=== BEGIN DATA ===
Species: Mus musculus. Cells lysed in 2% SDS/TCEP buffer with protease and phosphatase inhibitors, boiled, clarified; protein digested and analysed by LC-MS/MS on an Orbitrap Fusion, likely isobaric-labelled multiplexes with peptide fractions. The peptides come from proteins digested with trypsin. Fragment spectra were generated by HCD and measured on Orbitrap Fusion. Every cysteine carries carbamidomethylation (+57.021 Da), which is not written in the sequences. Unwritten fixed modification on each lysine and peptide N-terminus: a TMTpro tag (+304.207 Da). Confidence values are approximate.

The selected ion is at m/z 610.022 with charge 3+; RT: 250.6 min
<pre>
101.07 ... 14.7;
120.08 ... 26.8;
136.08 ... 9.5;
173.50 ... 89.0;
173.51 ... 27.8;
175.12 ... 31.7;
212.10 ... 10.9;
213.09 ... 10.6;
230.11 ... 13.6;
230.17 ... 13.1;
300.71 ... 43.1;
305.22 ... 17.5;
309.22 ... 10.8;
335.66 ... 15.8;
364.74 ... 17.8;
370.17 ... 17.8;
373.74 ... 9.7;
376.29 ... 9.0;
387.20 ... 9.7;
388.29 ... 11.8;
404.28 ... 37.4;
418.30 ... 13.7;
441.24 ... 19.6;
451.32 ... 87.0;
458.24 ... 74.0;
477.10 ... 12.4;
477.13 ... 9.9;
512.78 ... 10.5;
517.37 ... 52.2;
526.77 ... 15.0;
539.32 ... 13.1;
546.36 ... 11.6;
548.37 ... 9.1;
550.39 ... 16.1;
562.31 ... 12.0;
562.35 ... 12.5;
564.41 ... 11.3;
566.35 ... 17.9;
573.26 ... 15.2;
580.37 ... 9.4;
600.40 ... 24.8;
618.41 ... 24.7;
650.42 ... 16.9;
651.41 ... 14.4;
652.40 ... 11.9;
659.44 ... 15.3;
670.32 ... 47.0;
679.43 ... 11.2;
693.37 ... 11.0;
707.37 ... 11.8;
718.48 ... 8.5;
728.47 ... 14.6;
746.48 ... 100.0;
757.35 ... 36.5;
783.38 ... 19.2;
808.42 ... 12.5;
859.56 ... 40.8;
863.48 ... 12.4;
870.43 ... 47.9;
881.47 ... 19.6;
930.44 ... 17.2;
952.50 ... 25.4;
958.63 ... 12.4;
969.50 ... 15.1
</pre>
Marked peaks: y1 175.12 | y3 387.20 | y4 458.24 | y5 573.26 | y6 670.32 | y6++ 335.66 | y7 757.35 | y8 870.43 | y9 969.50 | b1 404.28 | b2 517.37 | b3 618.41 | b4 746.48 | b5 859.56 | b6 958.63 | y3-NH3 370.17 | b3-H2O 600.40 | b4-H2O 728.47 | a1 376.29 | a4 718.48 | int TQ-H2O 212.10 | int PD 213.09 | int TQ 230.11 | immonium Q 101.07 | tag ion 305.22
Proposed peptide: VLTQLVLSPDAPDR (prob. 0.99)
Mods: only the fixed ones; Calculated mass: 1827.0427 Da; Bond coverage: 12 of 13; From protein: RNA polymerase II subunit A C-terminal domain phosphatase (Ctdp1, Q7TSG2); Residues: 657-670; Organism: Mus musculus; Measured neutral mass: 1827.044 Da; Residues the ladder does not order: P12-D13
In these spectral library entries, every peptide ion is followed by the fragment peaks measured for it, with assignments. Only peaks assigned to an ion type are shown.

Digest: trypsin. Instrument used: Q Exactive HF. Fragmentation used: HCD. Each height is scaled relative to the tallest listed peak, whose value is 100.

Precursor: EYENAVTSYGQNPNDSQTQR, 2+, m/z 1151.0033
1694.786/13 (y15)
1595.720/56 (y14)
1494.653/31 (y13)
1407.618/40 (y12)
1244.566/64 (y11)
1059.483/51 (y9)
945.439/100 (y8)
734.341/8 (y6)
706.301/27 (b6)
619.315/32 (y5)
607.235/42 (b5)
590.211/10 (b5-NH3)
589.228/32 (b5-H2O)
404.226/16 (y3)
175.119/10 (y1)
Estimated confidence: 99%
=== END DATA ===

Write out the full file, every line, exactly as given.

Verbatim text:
Species: Mus musculus. Cells lysed in 2% SDS/TCEP buffer with protease and phosphatase inhibitors, boiled, clarified; protein digested and analysed by LC-MS/MS on an Orbitrap Fusion, likely isobaric-labelled multiplexes with peptide fractions. The peptides come from proteins digested with trypsin. Fragment spectra were generated by HCD and measured on Orbitrap Fusion. Every cysteine carries carbamidomethylation (+57.021 Da), which is not written in the sequences. Unwritten fixed modification on each lysine and peptide N-terminus: a TMTpro tag (+304.207 Da). Confidence values are approximate.

The selected ion is at m/z 610.022 with charge 3+; RT: 250.6 min
<pre>
101.07 ... 14.7;
120.08 ... 26.8;
136.08 ... 9.5;
173.50 ... 89.0;
173.51 ... 27.8;
175.12 ... 31.7;
212.10 ... 10.9;
213.09 ... 10.6;
230.11 ... 13.6;
230.17 ... 13.1;
300.71 ... 43.1;
305.22 ... 17.5;
309.22 ... 10.8;
335.66 ... 15.8;
364.74 ... 17.8;
370.17 ... 17.8;
373.74 ... 9.7;
376.29 ... 9.0;
387.20 ... 9.7;
388.29 ... 11.8;
404.28 ... 37.4;
418.30 ... 13.7;
441.24 ... 19.6;
451.32 ... 87.0;
458.24 ... 74.0;
477.10 ... 12.4;
477.13 ... 9.9;
512.78 ... 10.5;
517.37 ... 52.2;
526.77 ... 15.0;
539.32 ... 13.1;
546.36 ... 11.6;
548.37 ... 9.1;
550.39 ... 16.1;
562.31 ... 12.0;
562.35 ... 12.5;
564.41 ... 11.3;
566.35 ... 17.9;
573.26 ... 15.2;
580.37 ... 9.4;
600.40 ... 24.8;
618.41 ... 24.7;
650.42 ... 16.9;
651.41 ... 14.4;
652.40 ... 11.9;
659.44 ... 15.3;
670.32 ... 47.0;
679.43 ... 11.2;
693.37 ... 11.0;
707.37 ... 11.8;
718.48 ... 8.5;
728.47 ... 14.6;
746.48 ... 100.0;
757.35 ... 36.5;
783.38 ... 19.2;
808.42 ... 12.5;
859.56 ... 40.8;
863.48 ... 12.4;
870.43 ... 47.9;
881.47 ... 19.6;
930.44 ... 17.2;
952.50 ... 25.4;
958.63 ... 12.4;
969.50 ... 15.1
</pre>
Marked peaks: y1 175.12 | y3 387.20 | y4 458.24 | y5 573.26 | y6 670.32 | y6++ 335.66 | y7 757.35 | y8 870.43 | y9 969.50 | b1 404.28 | b2 517.37 | b3 618.41 | b4 746.48 | b5 859.56 | b6 958.63 | y3-NH3 370.17 | b3-H2O 600.40 | b4-H2O 728.47 | a1 376.29 | a4 718.48 | int TQ-H2O 212.10 | int PD 213.09 | int TQ 230.11 | immonium Q 101.07 | tag ion 305.22
Proposed peptide: VLTQLVLSPDAPDR (prob. 0.99)
Mods: only the fixed ones; Calculated mass: 1827.0427 Da; Bond coverage: 12 of 13; From protein: RNA polymerase II subunit A C-terminal domain phosphatase (Ctdp1, Q7TSG2); Residues: 657-670; Organism: Mus musculus; Measured neutral mass: 1827.044 Da; Residues the ladder does not order: P12-D13
In these spectral library entries, every peptide ion is followed by the fragment peaks measured for it, with assignments. Only peaks assigned to an ion type are shown.

Digest: trypsin. Instrument used: Q Exactive HF. Fragmentation used: HCD. Each height is scaled relative to the tallest listed peak, whose value is 100.

Precursor: EYENAVTSYGQNPNDSQTQR, 2+, m/z 1151.0033
1694.786/13 (y15)
1595.720/56 (y14)
1494.653/31 (y13)
1407.618/40 (y12)
1244.566/64 (y11)
1059.483/51 (y9)
945.439/100 (y8)
734.341/8 (y6)
706.301/27 (b6)
619.315/32 (y5)
607.235/42 (b5)
590.211/10 (b5-NH3)
589.228/32 (b5-H2O)
404.226/16 (y3)
175.119/10 (y1)
Estimated confidence: 99%